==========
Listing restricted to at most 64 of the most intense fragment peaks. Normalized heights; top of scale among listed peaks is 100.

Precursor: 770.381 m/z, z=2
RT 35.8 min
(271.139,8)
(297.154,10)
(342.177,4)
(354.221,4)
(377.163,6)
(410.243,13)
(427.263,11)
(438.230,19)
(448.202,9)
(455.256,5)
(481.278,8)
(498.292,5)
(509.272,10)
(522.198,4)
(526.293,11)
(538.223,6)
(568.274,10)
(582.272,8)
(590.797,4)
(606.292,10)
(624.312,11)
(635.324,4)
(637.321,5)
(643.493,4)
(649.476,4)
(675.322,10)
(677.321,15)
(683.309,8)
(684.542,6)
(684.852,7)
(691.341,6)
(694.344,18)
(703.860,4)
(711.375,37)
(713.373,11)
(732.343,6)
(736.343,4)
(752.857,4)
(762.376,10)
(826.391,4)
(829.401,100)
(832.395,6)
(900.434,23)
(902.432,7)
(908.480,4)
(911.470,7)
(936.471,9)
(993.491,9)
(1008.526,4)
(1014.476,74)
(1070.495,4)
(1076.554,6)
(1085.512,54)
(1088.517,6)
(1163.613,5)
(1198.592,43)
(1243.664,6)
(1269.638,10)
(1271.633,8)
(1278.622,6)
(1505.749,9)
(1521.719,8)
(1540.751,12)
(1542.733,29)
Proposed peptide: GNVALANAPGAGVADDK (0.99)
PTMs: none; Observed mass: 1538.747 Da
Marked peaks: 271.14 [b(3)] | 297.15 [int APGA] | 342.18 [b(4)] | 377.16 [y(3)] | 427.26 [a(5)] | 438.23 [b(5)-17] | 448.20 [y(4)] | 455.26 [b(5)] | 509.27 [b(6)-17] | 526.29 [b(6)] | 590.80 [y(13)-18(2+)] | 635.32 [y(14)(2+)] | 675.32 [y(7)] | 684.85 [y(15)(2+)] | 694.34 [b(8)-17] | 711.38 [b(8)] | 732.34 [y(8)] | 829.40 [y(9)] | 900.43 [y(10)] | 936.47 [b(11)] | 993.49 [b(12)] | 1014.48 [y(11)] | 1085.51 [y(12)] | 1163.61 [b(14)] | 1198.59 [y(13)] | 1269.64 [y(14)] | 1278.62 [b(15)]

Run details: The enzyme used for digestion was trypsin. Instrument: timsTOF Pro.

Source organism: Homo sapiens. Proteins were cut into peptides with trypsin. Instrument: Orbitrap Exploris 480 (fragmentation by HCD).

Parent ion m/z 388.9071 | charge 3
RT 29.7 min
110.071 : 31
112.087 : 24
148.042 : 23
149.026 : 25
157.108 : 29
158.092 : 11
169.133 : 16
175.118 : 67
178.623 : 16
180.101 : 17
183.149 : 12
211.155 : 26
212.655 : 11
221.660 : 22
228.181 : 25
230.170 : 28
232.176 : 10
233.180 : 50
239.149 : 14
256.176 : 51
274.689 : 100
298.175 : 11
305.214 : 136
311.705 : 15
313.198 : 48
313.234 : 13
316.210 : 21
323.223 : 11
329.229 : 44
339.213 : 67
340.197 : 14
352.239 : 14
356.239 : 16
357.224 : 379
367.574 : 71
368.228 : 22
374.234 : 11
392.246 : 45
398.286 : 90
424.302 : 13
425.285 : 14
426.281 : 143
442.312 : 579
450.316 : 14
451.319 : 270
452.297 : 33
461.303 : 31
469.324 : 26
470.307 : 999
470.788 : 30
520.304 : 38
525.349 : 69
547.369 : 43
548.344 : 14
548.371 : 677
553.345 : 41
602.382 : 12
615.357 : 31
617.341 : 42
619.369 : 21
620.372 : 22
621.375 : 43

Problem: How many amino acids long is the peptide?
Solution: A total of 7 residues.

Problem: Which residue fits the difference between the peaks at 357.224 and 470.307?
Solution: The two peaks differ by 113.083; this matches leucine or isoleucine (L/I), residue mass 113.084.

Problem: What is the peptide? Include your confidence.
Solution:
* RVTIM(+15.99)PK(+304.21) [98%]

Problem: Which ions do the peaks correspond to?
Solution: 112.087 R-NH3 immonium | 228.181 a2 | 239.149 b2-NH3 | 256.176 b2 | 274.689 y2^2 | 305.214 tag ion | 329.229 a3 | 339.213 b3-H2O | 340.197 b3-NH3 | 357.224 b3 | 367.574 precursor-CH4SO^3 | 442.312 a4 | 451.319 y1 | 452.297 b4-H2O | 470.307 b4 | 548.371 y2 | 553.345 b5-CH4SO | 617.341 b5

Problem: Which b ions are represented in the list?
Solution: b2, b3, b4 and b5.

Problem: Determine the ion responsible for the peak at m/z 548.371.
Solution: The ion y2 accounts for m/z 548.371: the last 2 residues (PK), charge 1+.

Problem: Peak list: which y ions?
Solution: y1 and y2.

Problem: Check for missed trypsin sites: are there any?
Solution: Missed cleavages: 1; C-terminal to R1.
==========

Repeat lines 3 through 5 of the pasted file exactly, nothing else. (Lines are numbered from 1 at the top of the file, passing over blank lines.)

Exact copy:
RT 35.8 min
(271.139,8)
(297.154,10)